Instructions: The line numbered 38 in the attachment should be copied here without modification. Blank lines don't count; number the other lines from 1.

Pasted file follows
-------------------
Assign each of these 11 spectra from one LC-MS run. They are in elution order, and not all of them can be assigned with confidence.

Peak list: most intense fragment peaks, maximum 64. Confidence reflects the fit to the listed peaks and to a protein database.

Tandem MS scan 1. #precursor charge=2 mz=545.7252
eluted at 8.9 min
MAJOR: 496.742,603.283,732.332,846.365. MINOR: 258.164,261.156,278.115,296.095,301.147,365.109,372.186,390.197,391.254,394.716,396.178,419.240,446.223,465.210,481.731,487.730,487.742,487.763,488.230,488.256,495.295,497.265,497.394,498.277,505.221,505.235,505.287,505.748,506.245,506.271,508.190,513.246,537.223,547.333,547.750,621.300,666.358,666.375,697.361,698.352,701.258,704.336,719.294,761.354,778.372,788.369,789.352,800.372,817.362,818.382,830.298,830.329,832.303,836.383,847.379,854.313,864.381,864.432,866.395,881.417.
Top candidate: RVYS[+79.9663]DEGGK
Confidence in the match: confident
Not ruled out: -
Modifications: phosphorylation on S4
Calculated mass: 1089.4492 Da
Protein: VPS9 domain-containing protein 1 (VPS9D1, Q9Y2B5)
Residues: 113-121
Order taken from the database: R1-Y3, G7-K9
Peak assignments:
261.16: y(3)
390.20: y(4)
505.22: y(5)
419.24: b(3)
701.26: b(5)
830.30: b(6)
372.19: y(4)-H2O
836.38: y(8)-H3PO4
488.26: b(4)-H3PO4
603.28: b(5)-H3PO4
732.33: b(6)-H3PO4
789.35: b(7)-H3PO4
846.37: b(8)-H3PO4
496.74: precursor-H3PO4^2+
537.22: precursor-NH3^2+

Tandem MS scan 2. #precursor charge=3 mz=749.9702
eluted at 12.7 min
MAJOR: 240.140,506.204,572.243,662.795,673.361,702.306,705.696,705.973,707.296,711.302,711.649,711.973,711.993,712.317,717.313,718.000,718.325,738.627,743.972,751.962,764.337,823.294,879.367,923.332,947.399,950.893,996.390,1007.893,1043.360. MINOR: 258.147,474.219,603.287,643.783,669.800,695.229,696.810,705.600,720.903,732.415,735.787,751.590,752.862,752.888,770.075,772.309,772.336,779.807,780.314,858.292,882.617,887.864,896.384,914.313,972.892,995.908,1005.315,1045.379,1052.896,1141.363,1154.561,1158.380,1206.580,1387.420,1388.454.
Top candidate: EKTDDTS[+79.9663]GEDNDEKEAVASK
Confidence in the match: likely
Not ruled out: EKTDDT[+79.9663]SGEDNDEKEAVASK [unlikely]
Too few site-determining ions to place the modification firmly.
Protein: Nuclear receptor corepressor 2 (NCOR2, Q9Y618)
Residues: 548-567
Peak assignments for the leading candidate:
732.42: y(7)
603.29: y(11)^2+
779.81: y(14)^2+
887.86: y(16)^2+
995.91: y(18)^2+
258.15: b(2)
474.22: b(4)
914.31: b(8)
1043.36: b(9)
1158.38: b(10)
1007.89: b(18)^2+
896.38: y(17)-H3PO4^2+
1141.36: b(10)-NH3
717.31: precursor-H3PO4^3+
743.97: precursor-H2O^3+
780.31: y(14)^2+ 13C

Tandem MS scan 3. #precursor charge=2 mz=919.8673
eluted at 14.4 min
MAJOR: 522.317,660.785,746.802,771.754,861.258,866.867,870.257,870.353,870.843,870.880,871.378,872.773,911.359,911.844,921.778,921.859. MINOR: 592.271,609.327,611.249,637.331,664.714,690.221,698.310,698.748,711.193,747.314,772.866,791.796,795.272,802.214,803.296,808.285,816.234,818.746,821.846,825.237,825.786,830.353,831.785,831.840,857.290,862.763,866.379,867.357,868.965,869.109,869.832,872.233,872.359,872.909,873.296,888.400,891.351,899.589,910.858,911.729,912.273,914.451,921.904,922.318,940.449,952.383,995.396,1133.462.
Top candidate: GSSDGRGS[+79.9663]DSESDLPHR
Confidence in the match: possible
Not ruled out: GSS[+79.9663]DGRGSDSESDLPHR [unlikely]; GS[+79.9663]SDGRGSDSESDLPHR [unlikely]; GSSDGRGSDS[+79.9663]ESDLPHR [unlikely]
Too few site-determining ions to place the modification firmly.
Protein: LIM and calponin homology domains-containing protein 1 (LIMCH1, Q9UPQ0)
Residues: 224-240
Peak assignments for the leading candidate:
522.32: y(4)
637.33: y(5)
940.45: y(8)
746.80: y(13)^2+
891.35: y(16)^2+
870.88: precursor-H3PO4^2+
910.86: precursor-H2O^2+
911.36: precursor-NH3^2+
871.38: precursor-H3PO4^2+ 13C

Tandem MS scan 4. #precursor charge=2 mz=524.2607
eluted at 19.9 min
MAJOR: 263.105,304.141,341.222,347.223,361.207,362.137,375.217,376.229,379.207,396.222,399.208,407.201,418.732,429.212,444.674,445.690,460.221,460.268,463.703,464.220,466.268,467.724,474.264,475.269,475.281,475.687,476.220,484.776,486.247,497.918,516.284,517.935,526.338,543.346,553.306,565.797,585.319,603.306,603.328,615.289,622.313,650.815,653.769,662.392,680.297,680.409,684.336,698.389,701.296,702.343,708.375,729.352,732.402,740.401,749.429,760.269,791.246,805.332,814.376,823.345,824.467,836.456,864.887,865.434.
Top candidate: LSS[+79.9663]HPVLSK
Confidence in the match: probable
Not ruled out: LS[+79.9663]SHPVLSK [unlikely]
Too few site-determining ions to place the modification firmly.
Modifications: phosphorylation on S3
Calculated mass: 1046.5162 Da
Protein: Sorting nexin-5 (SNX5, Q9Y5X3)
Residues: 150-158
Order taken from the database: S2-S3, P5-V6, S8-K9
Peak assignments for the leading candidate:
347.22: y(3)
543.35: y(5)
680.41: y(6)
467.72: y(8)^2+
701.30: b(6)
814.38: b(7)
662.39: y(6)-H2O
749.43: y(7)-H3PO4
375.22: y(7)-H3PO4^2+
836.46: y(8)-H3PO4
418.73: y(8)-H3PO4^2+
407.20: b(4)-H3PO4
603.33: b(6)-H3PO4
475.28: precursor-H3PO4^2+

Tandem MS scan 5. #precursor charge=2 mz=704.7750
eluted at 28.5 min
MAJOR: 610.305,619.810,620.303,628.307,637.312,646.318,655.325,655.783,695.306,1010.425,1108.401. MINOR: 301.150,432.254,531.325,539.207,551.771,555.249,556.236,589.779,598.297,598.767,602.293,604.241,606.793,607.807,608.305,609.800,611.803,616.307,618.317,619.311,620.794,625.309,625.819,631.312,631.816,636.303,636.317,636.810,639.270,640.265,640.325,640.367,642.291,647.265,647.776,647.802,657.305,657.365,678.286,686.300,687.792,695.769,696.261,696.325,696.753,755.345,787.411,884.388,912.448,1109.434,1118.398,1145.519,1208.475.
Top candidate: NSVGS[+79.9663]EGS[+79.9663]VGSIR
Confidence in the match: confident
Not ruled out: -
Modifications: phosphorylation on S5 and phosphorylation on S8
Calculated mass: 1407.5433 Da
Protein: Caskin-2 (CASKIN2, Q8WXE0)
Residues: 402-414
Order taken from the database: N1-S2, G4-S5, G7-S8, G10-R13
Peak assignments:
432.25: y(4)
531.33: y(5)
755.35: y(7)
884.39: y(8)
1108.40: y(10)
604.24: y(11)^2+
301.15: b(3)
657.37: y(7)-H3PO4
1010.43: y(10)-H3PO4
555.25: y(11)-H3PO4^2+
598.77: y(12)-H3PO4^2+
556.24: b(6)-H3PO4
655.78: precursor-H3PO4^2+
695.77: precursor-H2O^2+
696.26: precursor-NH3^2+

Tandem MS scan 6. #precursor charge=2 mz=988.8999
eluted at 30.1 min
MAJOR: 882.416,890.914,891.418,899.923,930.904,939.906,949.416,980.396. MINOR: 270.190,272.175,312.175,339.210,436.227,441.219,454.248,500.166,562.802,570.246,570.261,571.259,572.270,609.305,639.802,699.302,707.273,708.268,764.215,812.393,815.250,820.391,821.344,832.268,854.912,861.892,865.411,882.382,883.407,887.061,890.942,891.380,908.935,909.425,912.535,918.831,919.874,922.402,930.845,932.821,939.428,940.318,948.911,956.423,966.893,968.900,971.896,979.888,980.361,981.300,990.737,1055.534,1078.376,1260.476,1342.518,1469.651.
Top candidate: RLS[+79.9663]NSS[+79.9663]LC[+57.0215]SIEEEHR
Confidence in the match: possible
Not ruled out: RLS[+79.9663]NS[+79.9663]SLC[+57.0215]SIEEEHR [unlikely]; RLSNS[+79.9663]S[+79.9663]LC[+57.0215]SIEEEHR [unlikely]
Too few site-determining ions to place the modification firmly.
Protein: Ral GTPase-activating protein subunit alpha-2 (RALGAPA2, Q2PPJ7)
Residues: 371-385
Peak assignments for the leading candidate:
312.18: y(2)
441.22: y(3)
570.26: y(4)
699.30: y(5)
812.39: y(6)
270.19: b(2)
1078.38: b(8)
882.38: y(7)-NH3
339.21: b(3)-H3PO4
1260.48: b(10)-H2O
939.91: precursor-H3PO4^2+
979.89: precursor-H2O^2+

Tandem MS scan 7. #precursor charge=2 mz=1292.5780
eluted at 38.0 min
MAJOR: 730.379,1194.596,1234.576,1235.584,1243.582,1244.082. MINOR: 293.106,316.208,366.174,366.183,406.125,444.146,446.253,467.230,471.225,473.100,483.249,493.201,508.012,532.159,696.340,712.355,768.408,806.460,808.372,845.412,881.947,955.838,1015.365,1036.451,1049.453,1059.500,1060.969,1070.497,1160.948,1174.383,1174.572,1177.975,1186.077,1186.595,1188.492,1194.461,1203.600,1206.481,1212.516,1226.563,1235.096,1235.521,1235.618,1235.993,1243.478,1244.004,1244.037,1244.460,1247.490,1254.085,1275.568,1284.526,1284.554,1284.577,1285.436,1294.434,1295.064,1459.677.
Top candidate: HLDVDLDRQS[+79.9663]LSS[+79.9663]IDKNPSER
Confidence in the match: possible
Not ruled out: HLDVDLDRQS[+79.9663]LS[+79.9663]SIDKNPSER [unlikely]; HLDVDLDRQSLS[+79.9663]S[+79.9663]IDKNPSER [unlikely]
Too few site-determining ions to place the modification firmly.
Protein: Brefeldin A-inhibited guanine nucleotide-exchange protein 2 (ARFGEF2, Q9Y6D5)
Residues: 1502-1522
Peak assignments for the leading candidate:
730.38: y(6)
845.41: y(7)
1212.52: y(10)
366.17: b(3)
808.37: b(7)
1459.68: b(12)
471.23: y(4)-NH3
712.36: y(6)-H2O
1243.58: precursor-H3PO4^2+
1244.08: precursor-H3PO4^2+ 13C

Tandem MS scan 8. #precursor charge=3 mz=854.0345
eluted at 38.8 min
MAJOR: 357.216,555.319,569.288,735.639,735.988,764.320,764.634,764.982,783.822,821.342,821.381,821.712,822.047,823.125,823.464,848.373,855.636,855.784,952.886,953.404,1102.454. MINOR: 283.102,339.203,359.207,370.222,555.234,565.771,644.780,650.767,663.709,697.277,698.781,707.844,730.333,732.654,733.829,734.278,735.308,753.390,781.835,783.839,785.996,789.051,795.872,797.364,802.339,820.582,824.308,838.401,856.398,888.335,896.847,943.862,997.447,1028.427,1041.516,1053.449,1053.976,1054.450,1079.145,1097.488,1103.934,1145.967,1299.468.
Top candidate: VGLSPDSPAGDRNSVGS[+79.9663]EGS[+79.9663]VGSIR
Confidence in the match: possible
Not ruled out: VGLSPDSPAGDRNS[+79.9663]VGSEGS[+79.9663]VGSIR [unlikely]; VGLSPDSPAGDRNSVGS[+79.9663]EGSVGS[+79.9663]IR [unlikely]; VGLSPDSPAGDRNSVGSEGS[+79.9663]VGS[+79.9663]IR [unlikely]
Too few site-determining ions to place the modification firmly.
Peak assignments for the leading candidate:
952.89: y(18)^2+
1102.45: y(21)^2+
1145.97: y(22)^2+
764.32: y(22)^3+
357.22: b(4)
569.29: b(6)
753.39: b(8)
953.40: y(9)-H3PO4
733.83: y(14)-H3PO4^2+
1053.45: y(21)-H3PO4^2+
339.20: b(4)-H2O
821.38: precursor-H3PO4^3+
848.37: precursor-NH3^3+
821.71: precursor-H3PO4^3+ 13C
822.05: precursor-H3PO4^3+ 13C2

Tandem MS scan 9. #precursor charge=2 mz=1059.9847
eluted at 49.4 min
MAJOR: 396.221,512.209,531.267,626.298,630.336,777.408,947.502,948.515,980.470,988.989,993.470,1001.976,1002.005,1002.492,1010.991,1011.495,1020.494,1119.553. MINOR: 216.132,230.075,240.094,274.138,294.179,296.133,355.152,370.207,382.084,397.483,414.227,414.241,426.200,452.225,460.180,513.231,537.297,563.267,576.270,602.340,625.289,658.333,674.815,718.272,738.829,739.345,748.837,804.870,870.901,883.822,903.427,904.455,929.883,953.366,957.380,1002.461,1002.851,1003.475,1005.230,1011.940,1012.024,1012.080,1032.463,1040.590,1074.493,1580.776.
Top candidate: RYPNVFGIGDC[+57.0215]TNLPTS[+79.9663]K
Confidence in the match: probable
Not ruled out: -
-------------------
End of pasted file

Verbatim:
Residues: 548-567